In 1964, Nina Simone embarked on new stage of her career. Her rejection by the Philadelphia-based Curtis Institute Of Music; time spent as a pianist in an Atlantic City nightclub; her jazz, gospel, pop and classical influences – all these had fused to make her one of the most complex, fascinating and talented artists of the decade. Simone released her debut album in 1958, but when she signed to Philips, in 1964, her creative output was about to dovetail with the Civil Rights movement – notably coinciding with the Civil Rights Act Of 1964, which outlawed discrimination based on race, color, gender, religious affiliation or nationality.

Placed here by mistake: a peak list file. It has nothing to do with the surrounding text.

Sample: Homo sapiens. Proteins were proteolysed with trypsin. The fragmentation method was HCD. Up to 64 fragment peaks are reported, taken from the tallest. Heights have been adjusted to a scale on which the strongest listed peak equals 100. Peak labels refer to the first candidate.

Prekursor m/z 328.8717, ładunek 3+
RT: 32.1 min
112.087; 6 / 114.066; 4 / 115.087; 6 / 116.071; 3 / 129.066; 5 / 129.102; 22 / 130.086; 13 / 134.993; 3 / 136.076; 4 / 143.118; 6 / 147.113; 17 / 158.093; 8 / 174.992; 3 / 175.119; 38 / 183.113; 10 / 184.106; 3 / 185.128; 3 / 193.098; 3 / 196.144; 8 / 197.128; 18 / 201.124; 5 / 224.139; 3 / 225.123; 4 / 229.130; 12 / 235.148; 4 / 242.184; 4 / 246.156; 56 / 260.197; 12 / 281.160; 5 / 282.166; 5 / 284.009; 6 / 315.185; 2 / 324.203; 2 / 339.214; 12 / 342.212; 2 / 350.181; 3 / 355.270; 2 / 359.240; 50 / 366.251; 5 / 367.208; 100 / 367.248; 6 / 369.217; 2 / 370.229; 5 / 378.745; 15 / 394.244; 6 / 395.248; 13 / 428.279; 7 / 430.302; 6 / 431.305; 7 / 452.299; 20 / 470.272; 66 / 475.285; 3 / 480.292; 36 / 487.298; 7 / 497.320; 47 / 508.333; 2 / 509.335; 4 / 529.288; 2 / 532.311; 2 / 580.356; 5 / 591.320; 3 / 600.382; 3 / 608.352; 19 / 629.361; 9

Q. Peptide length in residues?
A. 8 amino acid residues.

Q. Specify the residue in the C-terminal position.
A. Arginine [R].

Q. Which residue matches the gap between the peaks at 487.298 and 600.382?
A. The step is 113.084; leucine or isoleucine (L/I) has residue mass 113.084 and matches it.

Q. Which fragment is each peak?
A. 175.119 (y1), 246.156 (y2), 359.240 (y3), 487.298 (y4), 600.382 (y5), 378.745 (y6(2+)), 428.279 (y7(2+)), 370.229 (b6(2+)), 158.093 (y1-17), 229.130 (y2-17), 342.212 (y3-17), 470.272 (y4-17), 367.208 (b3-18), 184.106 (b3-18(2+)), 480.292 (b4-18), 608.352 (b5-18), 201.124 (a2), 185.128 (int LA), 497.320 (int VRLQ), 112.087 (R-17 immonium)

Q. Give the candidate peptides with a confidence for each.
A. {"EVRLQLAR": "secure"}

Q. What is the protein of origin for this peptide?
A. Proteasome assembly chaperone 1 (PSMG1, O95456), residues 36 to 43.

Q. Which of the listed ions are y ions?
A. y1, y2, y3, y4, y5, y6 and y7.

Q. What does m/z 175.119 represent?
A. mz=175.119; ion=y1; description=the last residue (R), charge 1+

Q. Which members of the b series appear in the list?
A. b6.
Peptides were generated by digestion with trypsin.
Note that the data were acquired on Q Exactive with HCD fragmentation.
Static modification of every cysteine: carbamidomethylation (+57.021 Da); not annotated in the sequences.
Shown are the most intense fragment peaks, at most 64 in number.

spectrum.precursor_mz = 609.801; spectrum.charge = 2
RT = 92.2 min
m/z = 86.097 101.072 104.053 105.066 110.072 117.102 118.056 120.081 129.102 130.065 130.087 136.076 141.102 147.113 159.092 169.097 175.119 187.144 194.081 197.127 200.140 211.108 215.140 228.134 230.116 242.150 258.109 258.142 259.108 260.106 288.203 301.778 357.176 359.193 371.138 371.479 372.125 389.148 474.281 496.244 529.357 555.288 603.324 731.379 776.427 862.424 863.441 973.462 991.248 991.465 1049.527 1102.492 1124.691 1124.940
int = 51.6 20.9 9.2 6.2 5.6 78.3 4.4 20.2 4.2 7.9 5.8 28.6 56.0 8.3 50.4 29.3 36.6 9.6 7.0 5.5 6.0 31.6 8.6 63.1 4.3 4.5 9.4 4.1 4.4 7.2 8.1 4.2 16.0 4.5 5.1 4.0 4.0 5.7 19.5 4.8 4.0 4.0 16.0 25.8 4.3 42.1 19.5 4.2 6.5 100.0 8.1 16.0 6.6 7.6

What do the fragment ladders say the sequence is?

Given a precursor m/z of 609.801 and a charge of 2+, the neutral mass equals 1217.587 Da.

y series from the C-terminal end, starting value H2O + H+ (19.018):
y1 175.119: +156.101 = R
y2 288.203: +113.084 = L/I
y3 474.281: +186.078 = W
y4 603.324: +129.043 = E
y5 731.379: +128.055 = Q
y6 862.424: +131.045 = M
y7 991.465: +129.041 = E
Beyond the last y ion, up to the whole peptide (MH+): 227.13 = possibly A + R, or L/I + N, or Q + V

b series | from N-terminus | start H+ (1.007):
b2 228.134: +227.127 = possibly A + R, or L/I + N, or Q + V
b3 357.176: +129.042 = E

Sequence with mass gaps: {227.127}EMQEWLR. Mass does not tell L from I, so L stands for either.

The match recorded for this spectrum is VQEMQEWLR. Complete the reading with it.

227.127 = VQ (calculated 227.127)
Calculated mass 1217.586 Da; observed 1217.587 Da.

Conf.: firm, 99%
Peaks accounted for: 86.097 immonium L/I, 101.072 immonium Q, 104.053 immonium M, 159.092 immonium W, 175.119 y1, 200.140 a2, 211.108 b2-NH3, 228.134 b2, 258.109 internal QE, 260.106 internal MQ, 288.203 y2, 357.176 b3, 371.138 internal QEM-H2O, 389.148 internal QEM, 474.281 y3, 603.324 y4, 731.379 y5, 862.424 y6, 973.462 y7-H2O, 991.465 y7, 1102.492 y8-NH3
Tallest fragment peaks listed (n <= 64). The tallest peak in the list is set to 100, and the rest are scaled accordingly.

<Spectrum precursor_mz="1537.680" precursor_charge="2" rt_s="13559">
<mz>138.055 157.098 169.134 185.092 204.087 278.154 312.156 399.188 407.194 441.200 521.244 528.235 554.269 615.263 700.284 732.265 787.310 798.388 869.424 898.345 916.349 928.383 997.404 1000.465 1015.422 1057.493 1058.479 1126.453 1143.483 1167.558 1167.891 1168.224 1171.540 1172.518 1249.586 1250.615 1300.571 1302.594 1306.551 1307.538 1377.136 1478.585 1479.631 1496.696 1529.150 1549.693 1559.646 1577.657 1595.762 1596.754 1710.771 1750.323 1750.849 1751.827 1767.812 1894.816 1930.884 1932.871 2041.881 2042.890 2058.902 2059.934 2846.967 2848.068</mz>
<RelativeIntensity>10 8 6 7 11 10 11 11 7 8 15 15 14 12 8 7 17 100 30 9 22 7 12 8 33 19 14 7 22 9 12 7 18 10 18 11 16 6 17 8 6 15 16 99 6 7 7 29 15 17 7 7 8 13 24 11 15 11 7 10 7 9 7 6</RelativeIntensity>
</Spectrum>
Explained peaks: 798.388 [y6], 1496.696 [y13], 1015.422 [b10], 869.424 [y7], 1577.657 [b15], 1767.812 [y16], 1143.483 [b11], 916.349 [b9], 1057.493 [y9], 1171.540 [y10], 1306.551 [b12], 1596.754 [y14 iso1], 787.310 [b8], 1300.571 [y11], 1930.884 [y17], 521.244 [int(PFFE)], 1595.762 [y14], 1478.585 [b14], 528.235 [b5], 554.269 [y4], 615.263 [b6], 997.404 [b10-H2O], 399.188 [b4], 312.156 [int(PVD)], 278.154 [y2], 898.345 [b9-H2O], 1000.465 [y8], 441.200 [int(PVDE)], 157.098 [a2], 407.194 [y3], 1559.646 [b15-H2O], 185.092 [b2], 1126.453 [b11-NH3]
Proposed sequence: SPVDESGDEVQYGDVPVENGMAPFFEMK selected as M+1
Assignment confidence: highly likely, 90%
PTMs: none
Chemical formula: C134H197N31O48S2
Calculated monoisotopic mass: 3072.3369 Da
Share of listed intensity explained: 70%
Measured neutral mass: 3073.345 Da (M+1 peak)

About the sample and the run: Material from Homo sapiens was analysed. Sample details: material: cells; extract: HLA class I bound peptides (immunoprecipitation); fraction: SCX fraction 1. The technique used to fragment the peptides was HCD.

As In Concert selections from Porgy And Bess and The Threepenny Opera revealed, Simone had long looked to the Broadway songbook for inspiration. On Broadway-Blues-Ballads she turns her hand to classics such as Rogers & Hammerstein's "Something Wonderful" (from The King And I), while also recording the Cole Porter standard "The Laziest Gal In Town." Yet Simone was also laying down her own standards, such as "Don't Let Me Be Misunderstood," which almost immediately entered the Great American Songbook and remains one of her best-loved songs.